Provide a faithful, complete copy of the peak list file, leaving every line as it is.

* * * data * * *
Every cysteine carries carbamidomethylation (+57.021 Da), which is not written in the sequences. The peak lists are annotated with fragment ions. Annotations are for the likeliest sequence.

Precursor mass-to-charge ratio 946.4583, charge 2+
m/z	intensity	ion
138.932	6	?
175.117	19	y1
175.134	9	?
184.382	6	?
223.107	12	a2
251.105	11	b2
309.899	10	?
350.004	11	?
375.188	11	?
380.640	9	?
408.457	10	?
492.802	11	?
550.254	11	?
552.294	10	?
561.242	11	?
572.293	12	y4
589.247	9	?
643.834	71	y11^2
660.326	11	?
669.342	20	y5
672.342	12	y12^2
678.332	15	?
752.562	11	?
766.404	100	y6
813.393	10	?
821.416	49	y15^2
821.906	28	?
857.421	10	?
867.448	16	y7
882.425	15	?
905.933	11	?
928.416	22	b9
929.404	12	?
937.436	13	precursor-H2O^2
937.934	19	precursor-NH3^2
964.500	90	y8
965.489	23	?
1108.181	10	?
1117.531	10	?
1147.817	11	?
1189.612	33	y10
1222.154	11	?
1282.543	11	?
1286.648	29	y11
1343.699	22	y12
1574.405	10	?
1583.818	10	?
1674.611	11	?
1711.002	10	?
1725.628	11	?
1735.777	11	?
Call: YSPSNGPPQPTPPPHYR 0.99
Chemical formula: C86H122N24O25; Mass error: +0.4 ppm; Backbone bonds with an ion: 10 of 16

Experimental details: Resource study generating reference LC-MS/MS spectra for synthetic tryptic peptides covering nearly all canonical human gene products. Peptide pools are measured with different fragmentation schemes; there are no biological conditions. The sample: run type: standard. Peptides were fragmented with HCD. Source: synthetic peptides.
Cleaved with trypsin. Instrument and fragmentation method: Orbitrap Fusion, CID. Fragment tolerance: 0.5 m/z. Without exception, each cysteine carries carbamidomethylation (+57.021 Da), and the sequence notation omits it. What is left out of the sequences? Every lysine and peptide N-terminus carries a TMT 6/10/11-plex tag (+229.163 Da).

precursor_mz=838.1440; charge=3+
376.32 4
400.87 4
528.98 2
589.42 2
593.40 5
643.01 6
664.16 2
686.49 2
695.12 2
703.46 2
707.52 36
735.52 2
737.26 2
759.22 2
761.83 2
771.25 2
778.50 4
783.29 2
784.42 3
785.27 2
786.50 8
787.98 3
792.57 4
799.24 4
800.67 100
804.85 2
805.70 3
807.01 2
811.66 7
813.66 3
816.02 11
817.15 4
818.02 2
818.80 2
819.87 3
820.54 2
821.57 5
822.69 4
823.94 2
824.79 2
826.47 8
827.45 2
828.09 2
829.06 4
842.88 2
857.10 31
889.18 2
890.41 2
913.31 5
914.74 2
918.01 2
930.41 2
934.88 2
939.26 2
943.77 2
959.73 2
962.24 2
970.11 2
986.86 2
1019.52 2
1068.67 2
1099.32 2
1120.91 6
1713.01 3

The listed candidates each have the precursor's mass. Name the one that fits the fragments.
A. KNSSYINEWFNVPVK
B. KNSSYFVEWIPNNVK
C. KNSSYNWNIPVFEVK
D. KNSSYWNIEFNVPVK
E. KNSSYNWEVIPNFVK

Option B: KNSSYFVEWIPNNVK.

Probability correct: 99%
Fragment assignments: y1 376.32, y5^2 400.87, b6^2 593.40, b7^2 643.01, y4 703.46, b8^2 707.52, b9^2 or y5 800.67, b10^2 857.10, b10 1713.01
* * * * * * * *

Every cysteine carries carbamidomethylation (+57.021 Da), which is not written in the sequences. The peak lists are annotated with fragment ions. Annotations are for the likeliest sequence.

Precursor mass-to-charge ratio 946.4583, charge 2+
m/z	intensity	ion
138.932	6	?
175.117	19	y1
175.134	9	?
184.382	6	?
223.107	12	a2
251.105	11	b2
309.899	10	?
350.004	11	?
375.188	11	?
380.640	9	?
408.457	10	?
492.802	11	?
550.254	11	?
552.294	10	?
561.242	11	?
572.293	12	y4
589.247	9	?
643.834	71	y11^2
660.326	11	?
669.342	20	y5
672.342	12	y12^2
678.332	15	?
752.562	11	?
766.404	100	y6
813.393	10	?
821.416	49	y15^2
821.906	28	?
857.421	10	?
867.448	16	y7
882.425	15	?
905.933	11	?
928.416	22	b9
929.404	12	?
937.436	13	precursor-H2O^2
937.934	19	precursor-NH3^2
964.500	90	y8
965.489	23	?
1108.181	10	?
1117.531	10	?
1147.817	11	?
1189.612	33	y10
1222.154	11	?
1282.543	11	?
1286.648	29	y11
1343.699	22	y12
1574.405	10	?
1583.818	10	?
1674.611	11	?
1711.002	10	?
1725.628	11	?
1735.777	11	?
Call: YSPSNGPPQPTPPPHYR 0.99
Chemical formula: C86H122N24O25; Mass error: +0.4 ppm; Backbone bonds with an ion: 10 of 16

Experimental details: Resource study generating reference LC-MS/MS spectra for synthetic tryptic peptides covering nearly all canonical human gene products. Peptide pools are measured with different fragmentation schemes; there are no biological conditions. The sample: run type: standard. Peptides were fragmented with HCD. Source: synthetic peptides.
Cleaved with trypsin. Instrument and fragmentation method: Orbitrap Fusion, CID. Fragment tolerance: 0.5 m/z. Without exception, each cysteine carries carbamidomethylation (+57.021 Da), and the sequence notation omits it. What is left out of the sequences? Every lysine and peptide N-terminus carries a TMT 6/10/11-plex tag (+229.163 Da).

precursor_mz=838.1440; charge=3+
376.32 4
400.87 4
528.98 2
589.42 2
593.40 5
643.01 6
664.16 2
686.49 2
695.12 2
703.46 2
707.52 36
735.52 2
737.26 2
759.22 2
761.83 2
771.25 2
778.50 4
783.29 2
784.42 3
785.27 2
786.50 8
787.98 3
792.57 4
799.24 4
800.67 100
804.85 2
805.70 3
807.01 2
811.66 7
813.66 3
816.02 11
817.15 4
818.02 2
818.80 2
819.87 3
820.54 2
821.57 5
822.69 4
823.94 2
824.79 2
826.47 8
827.45 2
828.09 2
829.06 4
842.88 2
857.10 31
889.18 2
890.41 2
913.31 5
914.74 2
918.01 2
930.41 2
934.88 2
939.26 2
943.77 2
959.73 2
962.24 2
970.11 2
986.86 2
1019.52 2
1068.67 2
1099.32 2
1120.91 6
1713.01 3

The listed candidates each have the precursor's mass. Name the one that fits the fragments.
A. KNSSYINEWFNVPVK
B. KNSSYFVEWIPNNVK
C. KNSSYNWNIPVFEVK
D. KNSSYWNIEFNVPVK
E. KNSSYNWEVIPNFVK

Option B: KNSSYFVEWIPNNVK.

Probability correct: 99%
Fragment assignments: y1 376.32, y5^2 400.87, b6^2 593.40, b7^2 643.01, y4 703.46, b8^2 707.52, b9^2 or y5 800.67, b10^2 857.10, b10 1713.01